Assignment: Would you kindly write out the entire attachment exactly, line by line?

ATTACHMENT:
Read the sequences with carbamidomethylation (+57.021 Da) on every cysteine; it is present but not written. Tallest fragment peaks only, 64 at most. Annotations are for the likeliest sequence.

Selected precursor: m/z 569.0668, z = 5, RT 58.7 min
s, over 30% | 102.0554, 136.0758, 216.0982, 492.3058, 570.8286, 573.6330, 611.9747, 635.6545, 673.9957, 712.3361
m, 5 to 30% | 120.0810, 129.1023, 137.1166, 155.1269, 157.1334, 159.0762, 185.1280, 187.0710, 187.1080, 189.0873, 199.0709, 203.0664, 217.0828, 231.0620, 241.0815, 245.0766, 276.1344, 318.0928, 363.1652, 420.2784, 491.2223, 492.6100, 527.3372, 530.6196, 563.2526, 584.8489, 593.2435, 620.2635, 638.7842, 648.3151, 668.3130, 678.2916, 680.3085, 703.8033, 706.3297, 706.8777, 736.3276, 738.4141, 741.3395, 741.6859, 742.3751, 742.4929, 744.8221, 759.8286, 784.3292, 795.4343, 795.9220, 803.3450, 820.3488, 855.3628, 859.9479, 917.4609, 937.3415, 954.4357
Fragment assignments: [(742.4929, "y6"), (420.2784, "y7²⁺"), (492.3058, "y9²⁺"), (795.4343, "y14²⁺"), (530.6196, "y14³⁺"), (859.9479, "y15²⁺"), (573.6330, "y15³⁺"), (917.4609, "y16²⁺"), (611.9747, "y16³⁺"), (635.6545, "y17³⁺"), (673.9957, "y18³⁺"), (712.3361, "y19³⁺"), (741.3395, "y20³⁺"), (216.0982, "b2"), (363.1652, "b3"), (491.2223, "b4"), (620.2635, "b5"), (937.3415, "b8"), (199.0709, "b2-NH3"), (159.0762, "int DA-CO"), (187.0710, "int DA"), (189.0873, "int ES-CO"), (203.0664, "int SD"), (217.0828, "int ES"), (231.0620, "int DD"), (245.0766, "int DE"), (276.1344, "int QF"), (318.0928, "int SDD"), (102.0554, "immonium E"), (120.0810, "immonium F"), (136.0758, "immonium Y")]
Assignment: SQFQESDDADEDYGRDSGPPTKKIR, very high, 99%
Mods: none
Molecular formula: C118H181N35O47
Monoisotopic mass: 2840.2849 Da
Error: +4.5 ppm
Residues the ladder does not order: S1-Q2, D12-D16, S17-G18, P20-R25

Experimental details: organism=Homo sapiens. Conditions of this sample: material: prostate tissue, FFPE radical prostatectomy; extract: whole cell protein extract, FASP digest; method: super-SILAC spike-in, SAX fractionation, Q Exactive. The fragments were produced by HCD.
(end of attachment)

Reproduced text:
Read the sequences with carbamidomethylation (+57.021 Da) on every cysteine; it is present but not written. Tallest fragment peaks only, 64 at most. Annotations are for the likeliest sequence.

Selected precursor: m/z 569.0668, z = 5, RT 58.7 min
s, over 30% | 102.0554, 136.0758, 216.0982, 492.3058, 570.8286, 573.6330, 611.9747, 635.6545, 673.9957, 712.3361
m, 5 to 30% | 120.0810, 129.1023, 137.1166, 155.1269, 157.1334, 159.0762, 185.1280, 187.0710, 187.1080, 189.0873, 199.0709, 203.0664, 217.0828, 231.0620, 241.0815, 245.0766, 276.1344, 318.0928, 363.1652, 420.2784, 491.2223, 492.6100, 527.3372, 530.6196, 563.2526, 584.8489, 593.2435, 620.2635, 638.7842, 648.3151, 668.3130, 678.2916, 680.3085, 703.8033, 706.3297, 706.8777, 736.3276, 738.4141, 741.3395, 741.6859, 742.3751, 742.4929, 744.8221, 759.8286, 784.3292, 795.4343, 795.9220, 803.3450, 820.3488, 855.3628, 859.9479, 917.4609, 937.3415, 954.4357
Fragment assignments: [(742.4929, "y6"), (420.2784, "y7²⁺"), (492.3058, "y9²⁺"), (795.4343, "y14²⁺"), (530.6196, "y14³⁺"), (859.9479, "y15²⁺"), (573.6330, "y15³⁺"), (917.4609, "y16²⁺"), (611.9747, "y16³⁺"), (635.6545, "y17³⁺"), (673.9957, "y18³⁺"), (712.3361, "y19³⁺"), (741.3395, "y20³⁺"), (216.0982, "b2"), (363.1652, "b3"), (491.2223, "b4"), (620.2635, "b5"), (937.3415, "b8"), (199.0709, "b2-NH3"), (159.0762, "int DA-CO"), (187.0710, "int DA"), (189.0873, "int ES-CO"), (203.0664, "int SD"), (217.0828, "int ES"), (231.0620, "int DD"), (245.0766, "int DE"), (276.1344, "int QF"), (318.0928, "int SDD"), (102.0554, "immonium E"), (120.0810, "immonium F"), (136.0758, "immonium Y")]
Assignment: SQFQESDDADEDYGRDSGPPTKKIR, very high, 99%
Mods: none
Molecular formula: C118H181N35O47
Monoisotopic mass: 2840.2849 Da
Error: +4.5 ppm
Residues the ladder does not order: S1-Q2, D12-D16, S17-G18, P20-R25

Experimental details: organism=Homo sapiens. Conditions of this sample: material: prostate tissue, FFPE radical prostatectomy; extract: whole cell protein extract, FASP digest; method: super-SILAC spike-in, SAX fractionation, Q Exactive. The fragments were produced by HCD.